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An American Affidavit

Sunday, December 29, 2019

Report from Iron Mountain Section 9: from Educate Yourself

Report from Iron Mountain Section 9: from Educate Yourself

Footnote Section
1. The Economic and Social Consequences of Disarmament: U.S. Reply to the Inquiry of the Secretary-General of the United Nations (Washington, D.C.: USGPO, June 1964), pp. 8-9.

2. Herman Kahn, Thinking About the Unthinkable (New York: Horizon, 1962), p. 35.

3. Robert S. McNamara, in an address before the American Society of Newspaper Editors, Montreal, P.Q., Canada, 18 May 1966.

4. Alfred North Whitehead, in "The Anatomy of Some Scientific Ideas," included in The Aims of Education (New York: Macmillan, 1929).

5. At Ann Arbor, Michigan, 16 June 1962.

6. Louis J. Halle, "Peace in Our Time? Nuclear Weapons as a Stabilizer," The New Republic (28 December 1963).

7. Kenneth E. Boulding, "The World War Industry as an Economic Problem," in Emile Benoit and Kenneth E. Boulding (eds.), Disarmament and the Economy New York: Harper and Row, 1963).

8. McNamara, in ASNE Montreal address cited.

9. Report of the Committee on the Economic Impact of Defense and Disarmament (Washington: USGPO, July 1965).

10. Sumner M. Rosen, "Disarmament and the Economy," War/Peace Report (March 1966).

11. Vide William D. Grampp, "False Fears of Disarmament," Harvard Business Review (Jan.-Feb. 1964) for a concise example of this reasoning.

12. Seymour Melman, "The Cost of Inspection for Disarmament," in Benoit and Boulding, op. cit.

13. Arthur I. Waskow, Toward the Unarmed Forces of the United States (Washington: Institute for Policy Studies, 1966), p. 9. (This is the unabridged edition of the text of a report and proposal prepared for a seminar of strategists and Congressmen in 1965; it was later given limited distribution among other persons engaged in related projects.)

14. David T. Bazelon, "The Politics of the Paper Economy," Commentary (November 1962), p. 409.

15. The Economic Impact of Disarmament (Washington: USGPO, January 1962).

16. David T. Bazelon, "The Scarcity Makers," Commentary (October 1962), p. 298.

17. Frank Pace, Jr., in an address before the American Bankers’ Association, September 1957.

18. A random example, taken in this case from a story by David Deitch in the New York Herald Tribune (9 February 1966).

19. Vide L. Gumplowicz, in Geschichte der Staatstheorien (Innsbruck: Wagner, 1905) and earlier writings.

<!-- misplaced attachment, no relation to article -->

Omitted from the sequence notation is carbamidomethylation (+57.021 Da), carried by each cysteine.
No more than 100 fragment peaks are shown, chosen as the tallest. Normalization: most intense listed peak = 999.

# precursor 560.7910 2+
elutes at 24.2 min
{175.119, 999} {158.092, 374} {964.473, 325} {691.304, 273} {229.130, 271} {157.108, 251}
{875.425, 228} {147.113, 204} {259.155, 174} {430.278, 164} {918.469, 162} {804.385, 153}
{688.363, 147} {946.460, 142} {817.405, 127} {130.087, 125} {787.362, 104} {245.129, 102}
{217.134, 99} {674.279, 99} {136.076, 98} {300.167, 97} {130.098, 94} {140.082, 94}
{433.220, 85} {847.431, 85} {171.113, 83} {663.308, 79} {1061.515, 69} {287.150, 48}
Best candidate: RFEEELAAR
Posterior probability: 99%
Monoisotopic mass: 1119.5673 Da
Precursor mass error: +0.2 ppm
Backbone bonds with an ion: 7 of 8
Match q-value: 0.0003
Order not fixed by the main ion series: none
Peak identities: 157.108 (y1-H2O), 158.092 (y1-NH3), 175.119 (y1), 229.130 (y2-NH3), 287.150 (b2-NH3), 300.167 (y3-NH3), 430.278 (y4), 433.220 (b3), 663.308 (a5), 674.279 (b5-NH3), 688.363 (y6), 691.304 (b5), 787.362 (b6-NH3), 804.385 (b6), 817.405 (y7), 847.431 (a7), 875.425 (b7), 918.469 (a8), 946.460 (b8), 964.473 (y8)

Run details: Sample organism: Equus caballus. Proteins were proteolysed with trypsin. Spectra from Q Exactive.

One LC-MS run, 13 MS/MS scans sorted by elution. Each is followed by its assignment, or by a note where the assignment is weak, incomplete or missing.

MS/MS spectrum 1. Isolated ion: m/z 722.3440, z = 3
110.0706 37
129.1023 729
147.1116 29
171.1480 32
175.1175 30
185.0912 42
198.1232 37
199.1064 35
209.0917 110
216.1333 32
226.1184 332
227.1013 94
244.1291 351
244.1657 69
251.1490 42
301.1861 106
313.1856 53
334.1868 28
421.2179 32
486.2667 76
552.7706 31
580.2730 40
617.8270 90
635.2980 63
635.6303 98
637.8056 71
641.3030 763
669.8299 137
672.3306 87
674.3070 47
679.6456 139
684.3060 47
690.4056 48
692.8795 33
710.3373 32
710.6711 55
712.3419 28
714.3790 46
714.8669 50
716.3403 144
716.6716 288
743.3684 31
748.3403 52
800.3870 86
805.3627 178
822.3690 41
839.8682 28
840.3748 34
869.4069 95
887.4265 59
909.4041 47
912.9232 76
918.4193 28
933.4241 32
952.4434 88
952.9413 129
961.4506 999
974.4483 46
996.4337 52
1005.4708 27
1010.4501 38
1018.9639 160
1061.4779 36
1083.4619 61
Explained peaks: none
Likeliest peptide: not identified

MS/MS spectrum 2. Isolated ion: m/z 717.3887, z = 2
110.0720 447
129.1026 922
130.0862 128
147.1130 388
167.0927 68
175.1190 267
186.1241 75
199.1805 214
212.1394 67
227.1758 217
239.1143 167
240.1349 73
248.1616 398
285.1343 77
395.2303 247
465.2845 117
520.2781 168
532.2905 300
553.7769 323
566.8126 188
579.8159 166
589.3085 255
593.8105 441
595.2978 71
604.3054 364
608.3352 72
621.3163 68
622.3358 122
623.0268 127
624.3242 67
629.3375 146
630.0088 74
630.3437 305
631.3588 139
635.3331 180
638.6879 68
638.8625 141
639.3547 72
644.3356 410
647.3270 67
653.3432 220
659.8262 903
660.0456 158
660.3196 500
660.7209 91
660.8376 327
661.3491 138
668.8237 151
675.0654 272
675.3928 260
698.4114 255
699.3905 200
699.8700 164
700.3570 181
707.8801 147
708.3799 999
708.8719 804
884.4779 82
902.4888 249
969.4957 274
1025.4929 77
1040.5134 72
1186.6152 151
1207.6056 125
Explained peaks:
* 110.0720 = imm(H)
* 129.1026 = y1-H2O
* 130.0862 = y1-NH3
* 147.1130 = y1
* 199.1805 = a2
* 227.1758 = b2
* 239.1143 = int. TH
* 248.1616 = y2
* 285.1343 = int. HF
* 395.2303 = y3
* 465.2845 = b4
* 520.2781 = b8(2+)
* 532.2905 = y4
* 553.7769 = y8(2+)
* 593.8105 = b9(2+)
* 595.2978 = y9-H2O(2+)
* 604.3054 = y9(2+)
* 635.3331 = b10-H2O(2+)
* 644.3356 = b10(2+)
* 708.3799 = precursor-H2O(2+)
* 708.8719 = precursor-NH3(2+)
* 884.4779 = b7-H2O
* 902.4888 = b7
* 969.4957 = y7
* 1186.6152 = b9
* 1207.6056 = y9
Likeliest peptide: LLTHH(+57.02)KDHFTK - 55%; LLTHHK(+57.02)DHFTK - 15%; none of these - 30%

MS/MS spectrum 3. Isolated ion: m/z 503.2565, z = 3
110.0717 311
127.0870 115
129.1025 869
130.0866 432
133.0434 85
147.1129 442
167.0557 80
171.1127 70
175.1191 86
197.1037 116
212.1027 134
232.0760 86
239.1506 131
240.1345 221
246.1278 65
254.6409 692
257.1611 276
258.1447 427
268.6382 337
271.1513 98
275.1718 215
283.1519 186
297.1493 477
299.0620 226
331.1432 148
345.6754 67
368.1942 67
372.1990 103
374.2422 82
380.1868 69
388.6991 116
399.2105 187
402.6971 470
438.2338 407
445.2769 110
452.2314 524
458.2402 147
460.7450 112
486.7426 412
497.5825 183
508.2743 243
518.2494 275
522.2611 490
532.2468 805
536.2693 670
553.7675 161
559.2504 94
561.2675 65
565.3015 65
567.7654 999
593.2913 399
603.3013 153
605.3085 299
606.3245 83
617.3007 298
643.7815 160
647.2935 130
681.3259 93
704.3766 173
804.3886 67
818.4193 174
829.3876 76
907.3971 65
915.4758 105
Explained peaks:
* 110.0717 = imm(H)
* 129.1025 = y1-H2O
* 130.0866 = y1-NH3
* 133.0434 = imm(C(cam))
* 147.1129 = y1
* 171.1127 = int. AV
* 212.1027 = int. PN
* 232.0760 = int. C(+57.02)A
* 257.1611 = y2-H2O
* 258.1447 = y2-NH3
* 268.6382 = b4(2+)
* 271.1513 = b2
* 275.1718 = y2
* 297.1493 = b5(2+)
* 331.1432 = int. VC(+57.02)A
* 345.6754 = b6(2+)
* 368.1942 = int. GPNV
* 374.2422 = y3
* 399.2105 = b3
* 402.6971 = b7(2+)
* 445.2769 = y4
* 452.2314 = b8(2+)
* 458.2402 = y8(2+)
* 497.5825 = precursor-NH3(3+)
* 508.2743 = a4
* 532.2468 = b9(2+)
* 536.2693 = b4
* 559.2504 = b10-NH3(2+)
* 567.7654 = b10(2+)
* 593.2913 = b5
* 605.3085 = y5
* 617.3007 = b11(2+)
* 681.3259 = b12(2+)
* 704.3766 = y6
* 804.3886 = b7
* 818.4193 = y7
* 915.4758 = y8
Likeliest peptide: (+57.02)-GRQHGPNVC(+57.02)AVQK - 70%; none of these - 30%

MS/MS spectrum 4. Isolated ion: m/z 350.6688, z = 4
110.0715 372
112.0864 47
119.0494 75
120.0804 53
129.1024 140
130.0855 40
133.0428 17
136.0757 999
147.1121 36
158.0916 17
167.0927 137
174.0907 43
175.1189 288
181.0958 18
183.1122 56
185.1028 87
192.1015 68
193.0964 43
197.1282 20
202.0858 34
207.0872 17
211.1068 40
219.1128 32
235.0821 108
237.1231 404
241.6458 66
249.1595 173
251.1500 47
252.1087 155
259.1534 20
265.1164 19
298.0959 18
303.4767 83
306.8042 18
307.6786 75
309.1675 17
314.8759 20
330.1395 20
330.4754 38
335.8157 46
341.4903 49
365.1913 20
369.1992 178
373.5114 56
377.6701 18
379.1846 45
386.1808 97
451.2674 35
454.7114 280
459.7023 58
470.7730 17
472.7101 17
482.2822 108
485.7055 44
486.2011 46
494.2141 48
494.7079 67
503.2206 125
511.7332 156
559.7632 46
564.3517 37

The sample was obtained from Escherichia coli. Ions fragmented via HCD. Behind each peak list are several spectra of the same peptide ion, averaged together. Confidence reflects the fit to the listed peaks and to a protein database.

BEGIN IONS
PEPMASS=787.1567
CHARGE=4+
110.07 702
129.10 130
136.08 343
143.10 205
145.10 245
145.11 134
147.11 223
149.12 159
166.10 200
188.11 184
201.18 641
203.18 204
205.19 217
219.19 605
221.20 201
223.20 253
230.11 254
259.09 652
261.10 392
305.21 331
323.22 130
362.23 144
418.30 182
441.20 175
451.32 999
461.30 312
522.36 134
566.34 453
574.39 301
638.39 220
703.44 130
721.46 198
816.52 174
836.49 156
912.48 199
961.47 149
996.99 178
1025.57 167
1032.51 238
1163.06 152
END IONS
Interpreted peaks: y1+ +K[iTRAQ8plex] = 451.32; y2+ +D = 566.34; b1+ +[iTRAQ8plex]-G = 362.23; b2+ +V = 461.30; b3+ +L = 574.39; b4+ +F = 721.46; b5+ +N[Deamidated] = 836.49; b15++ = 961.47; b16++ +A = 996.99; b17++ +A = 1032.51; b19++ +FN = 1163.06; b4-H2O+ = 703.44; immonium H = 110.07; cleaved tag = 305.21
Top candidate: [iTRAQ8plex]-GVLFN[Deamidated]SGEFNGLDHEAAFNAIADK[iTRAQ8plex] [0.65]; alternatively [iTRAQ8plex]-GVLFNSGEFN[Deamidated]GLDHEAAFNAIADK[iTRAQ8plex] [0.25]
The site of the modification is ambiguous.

20. K. Fischer, Das Militaer (Zurich: Steinmetz Verlag, 1932), pp. 42-43.

21. The obverse of this phenomenon is responsible for the principal combat problem of present-day infantry officers: the unwillingness of otherwise "trained" troops to fire at an enemy close enough to be recognizable as an individual rather than simply as a target.

22. Herman Kahn, On Thermonuclear War (Princeton, N.J.: Princeton University Press, 1960), p. 42.

23. John D. Williams, "The Nonsense about Safe Driving," Fortune (September 1958).

24. Vide most recently K. Lorenz, in Das Sogenannte Boese: zur Naturgeschichte der Aggression (Vienna: G. Borotha-Schoeler Verlag, 1964).

25. Beginning with Herbert Spencer and his contemporaries, but largely ignored for nearly a century.

26. As in recent draft-law controversy, in which the issue of selective deferment of the culturally privileged is often carelessly equated with the preservation of the biologically "fittest."

27. G. Bouthoul, in La Guerre (Paris: Presses universitaires de France, 1953) and many other more detailed studies. The useful concept of "polemology," for the study of war as an independent discipline, is his, as is the notion of "demographic relaxation," the sudden temporary decline in the rate of population increase after major wars.

28. This seemingly premature statement is supported by one of our own test studies. But it hypothecates both the stabilizing of world population growth and the institution of fully adequate environmental controls. Under these two conditions, the probability of the permanent elimination of involuntary global famine is 68 percent by 1976 and 95 percent by 1981.